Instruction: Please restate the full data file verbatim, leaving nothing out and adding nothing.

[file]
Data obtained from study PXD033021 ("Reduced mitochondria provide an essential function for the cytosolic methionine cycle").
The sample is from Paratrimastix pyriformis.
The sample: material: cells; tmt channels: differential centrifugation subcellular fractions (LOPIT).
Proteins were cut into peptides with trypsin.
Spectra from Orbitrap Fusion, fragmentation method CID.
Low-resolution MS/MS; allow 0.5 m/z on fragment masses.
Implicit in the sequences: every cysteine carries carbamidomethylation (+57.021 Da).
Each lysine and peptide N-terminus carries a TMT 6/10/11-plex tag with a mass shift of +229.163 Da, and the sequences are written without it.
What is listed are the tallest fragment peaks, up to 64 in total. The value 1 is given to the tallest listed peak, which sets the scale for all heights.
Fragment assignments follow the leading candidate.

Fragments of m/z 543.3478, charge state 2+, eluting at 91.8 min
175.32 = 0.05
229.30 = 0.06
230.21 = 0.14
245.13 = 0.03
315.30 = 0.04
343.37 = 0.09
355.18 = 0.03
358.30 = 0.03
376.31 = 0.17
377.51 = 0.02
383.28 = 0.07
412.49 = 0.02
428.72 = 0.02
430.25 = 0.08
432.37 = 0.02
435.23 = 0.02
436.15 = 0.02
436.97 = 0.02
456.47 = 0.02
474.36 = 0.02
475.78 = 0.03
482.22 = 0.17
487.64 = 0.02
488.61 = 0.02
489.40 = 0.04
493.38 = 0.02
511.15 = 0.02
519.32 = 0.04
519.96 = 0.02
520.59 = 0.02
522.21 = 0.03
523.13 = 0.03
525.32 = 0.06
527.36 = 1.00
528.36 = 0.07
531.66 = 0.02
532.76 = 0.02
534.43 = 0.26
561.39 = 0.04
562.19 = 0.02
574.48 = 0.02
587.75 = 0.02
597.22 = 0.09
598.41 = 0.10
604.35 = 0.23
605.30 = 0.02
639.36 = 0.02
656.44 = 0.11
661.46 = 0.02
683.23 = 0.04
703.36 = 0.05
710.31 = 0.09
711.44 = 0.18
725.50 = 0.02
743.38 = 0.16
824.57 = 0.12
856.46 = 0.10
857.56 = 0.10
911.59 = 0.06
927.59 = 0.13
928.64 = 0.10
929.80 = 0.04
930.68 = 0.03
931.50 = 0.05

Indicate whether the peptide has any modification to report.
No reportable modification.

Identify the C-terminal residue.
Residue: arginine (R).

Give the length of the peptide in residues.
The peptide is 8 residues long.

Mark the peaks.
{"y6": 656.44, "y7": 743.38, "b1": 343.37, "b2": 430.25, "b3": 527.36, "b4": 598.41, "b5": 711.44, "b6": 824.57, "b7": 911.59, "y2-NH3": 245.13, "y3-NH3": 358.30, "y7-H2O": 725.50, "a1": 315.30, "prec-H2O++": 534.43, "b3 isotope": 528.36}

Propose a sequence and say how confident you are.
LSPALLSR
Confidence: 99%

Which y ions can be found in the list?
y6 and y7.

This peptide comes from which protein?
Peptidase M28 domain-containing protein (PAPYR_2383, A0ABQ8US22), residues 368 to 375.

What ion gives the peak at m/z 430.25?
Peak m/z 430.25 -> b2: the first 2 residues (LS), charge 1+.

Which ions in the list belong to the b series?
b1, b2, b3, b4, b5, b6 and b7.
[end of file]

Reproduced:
Data obtained from study PXD033021 ("Reduced mitochondria provide an essential function for the cytosolic methionine cycle").
The sample is from Paratrimastix pyriformis.
The sample: material: cells; tmt channels: differential centrifugation subcellular fractions (LOPIT).
Proteins were cut into peptides with trypsin.
Spectra from Orbitrap Fusion, fragmentation method CID.
Low-resolution MS/MS; allow 0.5 m/z on fragment masses.
Implicit in the sequences: every cysteine carries carbamidomethylation (+57.021 Da).
Each lysine and peptide N-terminus carries a TMT 6/10/11-plex tag with a mass shift of +229.163 Da, and the sequences are written without it.
What is listed are the tallest fragment peaks, up to 64 in total. The value 1 is given to the tallest listed peak, which sets the scale for all heights.
Fragment assignments follow the leading candidate.

Fragments of m/z 543.3478, charge state 2+, eluting at 91.8 min
175.32 = 0.05
229.30 = 0.06
230.21 = 0.14
245.13 = 0.03
315.30 = 0.04
343.37 = 0.09
355.18 = 0.03
358.30 = 0.03
376.31 = 0.17
377.51 = 0.02
383.28 = 0.07
412.49 = 0.02
428.72 = 0.02
430.25 = 0.08
432.37 = 0.02
435.23 = 0.02
436.15 = 0.02
436.97 = 0.02
456.47 = 0.02
474.36 = 0.02
475.78 = 0.03
482.22 = 0.17
487.64 = 0.02
488.61 = 0.02
489.40 = 0.04
493.38 = 0.02
511.15 = 0.02
519.32 = 0.04
519.96 = 0.02
520.59 = 0.02
522.21 = 0.03
523.13 = 0.03
525.32 = 0.06
527.36 = 1.00
528.36 = 0.07
531.66 = 0.02
532.76 = 0.02
534.43 = 0.26
561.39 = 0.04
562.19 = 0.02
574.48 = 0.02
587.75 = 0.02
597.22 = 0.09
598.41 = 0.10
604.35 = 0.23
605.30 = 0.02
639.36 = 0.02
656.44 = 0.11
661.46 = 0.02
683.23 = 0.04
703.36 = 0.05
710.31 = 0.09
711.44 = 0.18
725.50 = 0.02
743.38 = 0.16
824.57 = 0.12
856.46 = 0.10
857.56 = 0.10
911.59 = 0.06
927.59 = 0.13
928.64 = 0.10
929.80 = 0.04
930.68 = 0.03
931.50 = 0.05

Indicate whether the peptide has any modification to report.
No reportable modification.

Identify the C-terminal residue.
Residue: arginine (R).

Give the length of the peptide in residues.
The peptide is 8 residues long.

Mark the peaks.
{"y6": 656.44, "y7": 743.38, "b1": 343.37, "b2": 430.25, "b3": 527.36, "b4": 598.41, "b5": 711.44, "b6": 824.57, "b7": 911.59, "y2-NH3": 245.13, "y3-NH3": 358.30, "y7-H2O": 725.50, "a1": 315.30, "prec-H2O++": 534.43, "b3 isotope": 528.36}

Propose a sequence and say how confident you are.
LSPALLSR
Confidence: 99%

Which y ions can be found in the list?
y6 and y7.

This peptide comes from which protein?
Peptidase M28 domain-containing protein (PAPYR_2383, A0ABQ8US22), residues 368 to 375.

What ion gives the peak at m/z 430.25?
Peak m/z 430.25 -> b2: the first 2 residues (LS), charge 1+.

Which ions in the list belong to the b series?
b1, b2, b3, b4, b5, b6 and b7.